Tag Archives: Health Food

Tomato Sauce in the Raw

11 Sep



Every August or September, Goomba Joe, who I wrote about in these pages regarding his meatballs (Goomba Joe’s Polpette), would invite my family up to his apartment for dinner where one of the courses would undoubtedly be what he called “pasta crudo,” or tomato sauce in the raw. He had a small terrace where, with limited sun, he grew enough tomatoes for a few batches of this uncooked tomato sauce.

Goomba Joe is sadly gone, though now my family has a spacious sunny terrace where, using planters, we can usually grow enough tomatoes for more than just a few batches of pasta crudo. This year because of, let’s see, a cool spring, too much rain, a brutally hot early July followed by a cool August, culminating with an invasion of  tomato hornworms—or any other excuse I can come up with—the terrace tomato crop has been paltry . As of this writing, however, they are making a strong late season comeback and their bounty has yielded enough for at least one good batch of pasta crudo.

The hornworms like their tomatoes raw.

The hornworms like their tomatoes raw.

There really isn’t much to making uncooked tomato sauce. If your tomatoes are ripe, in season summer tomatoes, you can’t go wrong.  The sauce is not exclusive to pasta. It can be used as an Italian salsa or, even better, slathered on crusty bread as a bruschetta topping.

The ingredients are few:

3-4 baseball-sized ripe (but not overripe) tomatoes, chopped

1-2 thinly sliced cloves of garlic*

¾ cup of basil torn into pieces

½ cup of olive oil

1 teaspoon of sea salt

Crushed red pepper to taste

Parmesean Reggiano to taste

1lb of fusilli, rotini, or spaghetti


chopped tomatoes

Put the chopped tomatoes into a non-reactive bowl (glass or ceramic).

Add all the other ingredients and mix delicately with a spoon.

Let the sauce sit or “macerate” for at least one hour. The tomato sauce can sit at room temperature for up to eight hours, any longer I recommend refrigerating and then pulling them out of the refrigerator at least an hour before serving.

Tomatoes and basil

Meanwhile cook one pound of pasta. For this, I used fusilli, but spaghetti works well too.

When the pasta is al dente, drain and add the sauce, mixing well.

Sprinkle generously with grated Parmesean Reggiano or Pecorino Romano.

Tomato sauce in the raw.

Tomato sauce in the raw.

*If you have an aversion to raw garlic even though it has softened during the maceration process from the salt and the acid from the tomatoes, slice or chop it into bigger pieces before adding it to the sauce and then remove it just before serving. Why you would do this, I don’t know.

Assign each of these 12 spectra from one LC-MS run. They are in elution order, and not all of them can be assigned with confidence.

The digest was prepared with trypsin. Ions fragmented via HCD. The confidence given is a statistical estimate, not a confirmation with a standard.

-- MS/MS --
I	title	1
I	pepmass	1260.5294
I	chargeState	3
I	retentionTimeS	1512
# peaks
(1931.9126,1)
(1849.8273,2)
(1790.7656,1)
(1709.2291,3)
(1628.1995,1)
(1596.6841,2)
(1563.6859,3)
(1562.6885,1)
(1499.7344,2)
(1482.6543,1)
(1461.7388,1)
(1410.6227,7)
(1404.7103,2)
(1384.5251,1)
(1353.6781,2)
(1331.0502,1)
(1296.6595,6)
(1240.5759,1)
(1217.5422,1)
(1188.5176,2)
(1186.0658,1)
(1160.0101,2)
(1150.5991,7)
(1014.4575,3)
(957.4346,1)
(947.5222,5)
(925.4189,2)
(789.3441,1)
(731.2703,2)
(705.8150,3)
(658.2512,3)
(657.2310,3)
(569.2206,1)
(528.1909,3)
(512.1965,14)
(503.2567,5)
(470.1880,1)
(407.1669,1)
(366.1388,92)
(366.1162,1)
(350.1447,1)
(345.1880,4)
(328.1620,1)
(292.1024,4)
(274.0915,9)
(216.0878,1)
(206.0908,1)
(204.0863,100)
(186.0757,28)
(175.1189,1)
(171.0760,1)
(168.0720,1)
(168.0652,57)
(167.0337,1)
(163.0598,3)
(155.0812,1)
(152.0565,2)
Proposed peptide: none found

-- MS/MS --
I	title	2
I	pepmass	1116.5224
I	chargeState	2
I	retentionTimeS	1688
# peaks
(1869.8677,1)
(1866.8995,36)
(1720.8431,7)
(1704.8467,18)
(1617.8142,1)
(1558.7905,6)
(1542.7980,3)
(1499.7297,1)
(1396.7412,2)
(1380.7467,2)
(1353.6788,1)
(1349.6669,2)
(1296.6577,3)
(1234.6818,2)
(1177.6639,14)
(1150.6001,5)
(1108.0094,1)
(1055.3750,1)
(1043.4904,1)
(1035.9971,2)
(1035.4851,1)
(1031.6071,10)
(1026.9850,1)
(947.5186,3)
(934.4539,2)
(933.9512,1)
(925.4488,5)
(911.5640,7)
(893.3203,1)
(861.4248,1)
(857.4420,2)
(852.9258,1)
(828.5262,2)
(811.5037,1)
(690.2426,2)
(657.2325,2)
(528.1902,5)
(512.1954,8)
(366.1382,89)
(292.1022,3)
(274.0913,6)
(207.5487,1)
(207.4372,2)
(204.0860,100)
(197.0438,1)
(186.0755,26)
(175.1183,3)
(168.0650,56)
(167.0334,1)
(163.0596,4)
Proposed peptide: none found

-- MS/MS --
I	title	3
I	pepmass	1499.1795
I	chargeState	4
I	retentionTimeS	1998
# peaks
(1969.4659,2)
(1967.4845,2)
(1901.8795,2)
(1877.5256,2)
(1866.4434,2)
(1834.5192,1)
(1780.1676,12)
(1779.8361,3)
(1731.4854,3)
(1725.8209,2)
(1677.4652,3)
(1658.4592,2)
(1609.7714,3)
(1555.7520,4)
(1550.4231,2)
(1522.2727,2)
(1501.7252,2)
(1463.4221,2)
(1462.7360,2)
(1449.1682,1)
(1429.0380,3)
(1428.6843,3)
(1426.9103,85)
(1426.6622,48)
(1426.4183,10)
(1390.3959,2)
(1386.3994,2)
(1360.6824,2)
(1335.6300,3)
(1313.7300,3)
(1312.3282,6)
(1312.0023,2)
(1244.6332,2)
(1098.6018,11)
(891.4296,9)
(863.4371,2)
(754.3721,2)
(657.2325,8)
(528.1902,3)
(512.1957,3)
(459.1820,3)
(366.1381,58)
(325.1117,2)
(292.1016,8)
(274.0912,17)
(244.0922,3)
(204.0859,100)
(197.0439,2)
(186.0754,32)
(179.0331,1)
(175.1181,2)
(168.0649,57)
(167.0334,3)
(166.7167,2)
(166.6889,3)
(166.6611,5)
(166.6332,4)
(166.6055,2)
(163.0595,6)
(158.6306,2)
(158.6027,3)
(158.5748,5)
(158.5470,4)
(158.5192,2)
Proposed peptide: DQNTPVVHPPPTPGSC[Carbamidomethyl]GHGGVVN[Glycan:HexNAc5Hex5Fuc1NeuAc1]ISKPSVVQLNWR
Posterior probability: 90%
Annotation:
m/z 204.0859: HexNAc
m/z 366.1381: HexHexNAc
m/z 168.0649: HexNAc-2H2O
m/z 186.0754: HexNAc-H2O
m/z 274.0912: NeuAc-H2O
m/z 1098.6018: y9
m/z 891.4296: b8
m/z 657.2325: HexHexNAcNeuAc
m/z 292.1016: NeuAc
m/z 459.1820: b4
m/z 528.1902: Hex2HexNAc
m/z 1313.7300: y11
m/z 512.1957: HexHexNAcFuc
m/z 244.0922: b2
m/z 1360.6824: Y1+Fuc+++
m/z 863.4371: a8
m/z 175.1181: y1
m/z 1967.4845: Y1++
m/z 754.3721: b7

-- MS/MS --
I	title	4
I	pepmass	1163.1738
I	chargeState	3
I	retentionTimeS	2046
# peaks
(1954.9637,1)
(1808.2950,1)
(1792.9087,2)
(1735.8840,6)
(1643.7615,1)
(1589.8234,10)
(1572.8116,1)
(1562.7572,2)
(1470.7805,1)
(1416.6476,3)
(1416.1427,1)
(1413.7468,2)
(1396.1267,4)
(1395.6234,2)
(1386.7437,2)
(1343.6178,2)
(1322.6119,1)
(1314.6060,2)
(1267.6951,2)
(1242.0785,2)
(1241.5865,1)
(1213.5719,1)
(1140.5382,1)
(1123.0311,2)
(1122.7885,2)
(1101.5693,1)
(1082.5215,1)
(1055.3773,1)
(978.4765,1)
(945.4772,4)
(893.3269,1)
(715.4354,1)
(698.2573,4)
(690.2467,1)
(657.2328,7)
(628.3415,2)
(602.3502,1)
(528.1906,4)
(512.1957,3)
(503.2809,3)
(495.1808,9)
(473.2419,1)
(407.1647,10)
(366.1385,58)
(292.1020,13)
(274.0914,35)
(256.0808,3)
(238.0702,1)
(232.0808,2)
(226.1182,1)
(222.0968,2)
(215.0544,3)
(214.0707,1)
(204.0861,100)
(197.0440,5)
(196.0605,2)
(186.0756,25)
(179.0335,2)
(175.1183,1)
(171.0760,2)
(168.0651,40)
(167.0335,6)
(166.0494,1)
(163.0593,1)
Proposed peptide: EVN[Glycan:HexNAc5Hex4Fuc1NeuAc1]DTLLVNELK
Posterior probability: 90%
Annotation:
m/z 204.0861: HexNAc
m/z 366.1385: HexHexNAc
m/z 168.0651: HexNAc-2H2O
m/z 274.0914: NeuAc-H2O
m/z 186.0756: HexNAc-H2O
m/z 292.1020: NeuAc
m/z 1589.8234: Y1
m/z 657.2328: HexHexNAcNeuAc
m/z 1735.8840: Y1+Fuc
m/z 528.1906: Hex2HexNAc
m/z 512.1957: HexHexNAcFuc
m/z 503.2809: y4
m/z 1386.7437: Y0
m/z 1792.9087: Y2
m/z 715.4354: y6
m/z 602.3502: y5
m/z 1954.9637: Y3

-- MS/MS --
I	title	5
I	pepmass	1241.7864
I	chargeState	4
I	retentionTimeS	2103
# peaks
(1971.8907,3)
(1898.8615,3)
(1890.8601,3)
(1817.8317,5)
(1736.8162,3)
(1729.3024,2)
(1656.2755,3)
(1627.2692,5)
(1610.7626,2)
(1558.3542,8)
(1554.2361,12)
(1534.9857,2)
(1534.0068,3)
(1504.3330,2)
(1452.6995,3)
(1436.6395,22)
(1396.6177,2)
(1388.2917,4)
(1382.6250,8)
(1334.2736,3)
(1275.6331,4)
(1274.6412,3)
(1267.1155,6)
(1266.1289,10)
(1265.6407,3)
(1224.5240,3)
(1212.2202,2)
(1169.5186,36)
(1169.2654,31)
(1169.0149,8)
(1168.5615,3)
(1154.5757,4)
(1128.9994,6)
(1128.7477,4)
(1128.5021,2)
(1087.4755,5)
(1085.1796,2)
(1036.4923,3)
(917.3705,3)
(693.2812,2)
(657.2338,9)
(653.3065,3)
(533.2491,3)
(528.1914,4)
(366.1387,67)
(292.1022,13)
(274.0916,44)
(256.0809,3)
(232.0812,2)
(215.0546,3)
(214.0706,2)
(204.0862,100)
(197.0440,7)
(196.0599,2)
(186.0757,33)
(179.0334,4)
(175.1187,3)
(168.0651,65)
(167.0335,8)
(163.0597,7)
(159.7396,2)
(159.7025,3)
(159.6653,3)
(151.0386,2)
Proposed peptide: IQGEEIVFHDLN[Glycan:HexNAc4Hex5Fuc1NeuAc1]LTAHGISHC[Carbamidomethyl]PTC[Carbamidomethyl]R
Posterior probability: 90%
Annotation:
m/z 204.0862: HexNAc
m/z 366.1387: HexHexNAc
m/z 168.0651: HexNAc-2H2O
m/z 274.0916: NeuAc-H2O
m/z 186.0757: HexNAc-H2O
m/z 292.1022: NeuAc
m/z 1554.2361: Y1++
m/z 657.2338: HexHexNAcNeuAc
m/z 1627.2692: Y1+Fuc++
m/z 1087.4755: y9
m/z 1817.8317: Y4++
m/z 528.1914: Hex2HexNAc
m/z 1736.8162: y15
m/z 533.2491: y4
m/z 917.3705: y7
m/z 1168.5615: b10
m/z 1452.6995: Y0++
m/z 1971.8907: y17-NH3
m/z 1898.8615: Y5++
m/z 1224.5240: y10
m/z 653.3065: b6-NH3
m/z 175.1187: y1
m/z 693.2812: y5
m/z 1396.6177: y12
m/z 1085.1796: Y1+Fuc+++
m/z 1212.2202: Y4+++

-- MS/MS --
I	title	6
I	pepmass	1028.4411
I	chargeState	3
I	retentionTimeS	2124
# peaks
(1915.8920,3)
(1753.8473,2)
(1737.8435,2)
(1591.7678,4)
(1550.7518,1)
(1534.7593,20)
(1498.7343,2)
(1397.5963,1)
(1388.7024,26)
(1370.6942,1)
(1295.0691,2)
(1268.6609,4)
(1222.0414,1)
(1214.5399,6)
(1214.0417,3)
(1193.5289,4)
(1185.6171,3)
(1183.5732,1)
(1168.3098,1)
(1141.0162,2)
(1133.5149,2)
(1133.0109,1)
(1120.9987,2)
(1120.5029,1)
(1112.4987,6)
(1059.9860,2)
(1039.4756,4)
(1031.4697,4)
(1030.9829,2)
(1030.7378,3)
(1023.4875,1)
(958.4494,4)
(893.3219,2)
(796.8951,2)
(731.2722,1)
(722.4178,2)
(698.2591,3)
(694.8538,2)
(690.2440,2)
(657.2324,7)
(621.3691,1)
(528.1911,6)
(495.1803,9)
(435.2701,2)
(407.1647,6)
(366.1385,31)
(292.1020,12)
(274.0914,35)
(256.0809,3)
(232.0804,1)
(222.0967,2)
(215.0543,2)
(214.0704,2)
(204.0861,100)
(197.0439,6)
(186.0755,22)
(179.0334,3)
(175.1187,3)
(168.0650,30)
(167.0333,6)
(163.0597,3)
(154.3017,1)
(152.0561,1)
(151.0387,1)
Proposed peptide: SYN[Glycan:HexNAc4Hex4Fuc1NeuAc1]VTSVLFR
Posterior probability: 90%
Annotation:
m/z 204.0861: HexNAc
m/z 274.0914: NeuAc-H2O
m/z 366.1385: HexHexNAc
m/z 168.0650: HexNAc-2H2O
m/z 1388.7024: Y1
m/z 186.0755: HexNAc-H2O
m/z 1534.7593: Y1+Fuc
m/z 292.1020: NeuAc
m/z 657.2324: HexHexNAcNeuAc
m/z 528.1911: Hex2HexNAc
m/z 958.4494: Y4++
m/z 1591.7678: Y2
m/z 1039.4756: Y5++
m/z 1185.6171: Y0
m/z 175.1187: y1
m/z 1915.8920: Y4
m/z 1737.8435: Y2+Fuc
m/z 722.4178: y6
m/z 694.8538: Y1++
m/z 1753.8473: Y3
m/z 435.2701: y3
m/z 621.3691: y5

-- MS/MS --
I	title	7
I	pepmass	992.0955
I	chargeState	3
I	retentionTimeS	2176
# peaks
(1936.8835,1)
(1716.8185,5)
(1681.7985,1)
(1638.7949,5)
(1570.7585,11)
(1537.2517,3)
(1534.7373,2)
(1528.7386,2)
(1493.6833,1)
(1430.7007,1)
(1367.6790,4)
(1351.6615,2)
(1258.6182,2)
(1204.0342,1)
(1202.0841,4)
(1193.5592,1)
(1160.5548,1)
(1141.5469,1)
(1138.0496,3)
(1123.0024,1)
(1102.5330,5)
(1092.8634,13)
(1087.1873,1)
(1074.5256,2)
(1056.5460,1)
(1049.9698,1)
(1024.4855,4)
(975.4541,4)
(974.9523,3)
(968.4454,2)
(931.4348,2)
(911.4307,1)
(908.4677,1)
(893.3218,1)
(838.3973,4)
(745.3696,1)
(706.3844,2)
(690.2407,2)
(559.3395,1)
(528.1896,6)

Today’s Special: The Super Sloppy Joe

22 Feb


I’ve been criticized by some since I’ve started this site for endorsing unhealthy eating habits and foods. Of course I deny this vehemently. All the vegetables, starches, fish, fowl, meats, and all their byproducts I’ve covered here over the years are maybe not the best choices, but certainly not the worst. Most of the restaurants discussed in these electronic pages serve food prepared lovingly by moms and pops from recipes handed down from generation to generation. What could be bad about that?

But to satisfy the few who do think I should at least give a nod to what is considered healthy food, I offer today’s special, a self proclaimed super food.

Some of the menu choices at the super food establishment I entered were wraps and salads, burgers made from either “100 percent grass-fed bison” or “homemade veggie burgers,” “power plates,” like the “lumberjack,” a chicken breast with roasted vegetables over brown rice with either lentil or chili soup, and entrees like quinoa turkey meatloaf, tofu stir fry.

My body not used to super food components, I was wary of a harsh reaction to them. I did not want to suffer a health food overdose. So after a long deliberation, remembering happily the sloppy Joe’s of my youth, I choose the “bison sloppy Joe.”

I was expecting this.

I was expecting this.

It came out very quickly. Encased in a cardboard-like whole wheat wrap. I was hungry and quickly tore it in half and took a bite. The let down was immediate. The taste memory in my brain was bitterly disappointed. This was nothing like the Manwich I remembered so fondly. There were black beans, cannellini and kidney beans inside along with brown rice and a scant amount of undressed cole slaw. If there was a barbecue sauce as advertised, I couldn’t taste it.

I got this.

I got this.

My mouth needed lubricating after the very dry, bland bite—the only flavor was from the unfortunate gaminess of the bison. I reached for my bottle of water and drank half of it.

I got this.


For me to continue, I had to find something to give the wrap flavor. I asked for sauce and was given a green, cilantro/jalapeno hot sauce. I doused the wrap liberally with the sauce and almost miraculously it became edible.

Maybe it was the perceived goodness of the ingredients, or maybe I was just getting used to the unfamiliar, healthy taste of the wrap, as I worked on the second half of the wrap I was beginning to actually like what I was eating. I did, however, need the rest of my bottle of water to wash it down

Green hot sauce helped.

Green hot sauce helped.

I can’t really testify to the health benefits of the super food sloppy Joe wrap as opposed to, maybe, the pepper and egg hero at Parisi’s (The Hero of Mott Street ). Only our nutritionists know what constitutes a super food, and they seem to change that definition hourly. So though I have no proof to the superior nutritional qualities of what mom and pop prepare, I will continue to patronize their establishments and keep the faith that oxtail stew or ox tongue and tripe among other things will one day appear on that super food list.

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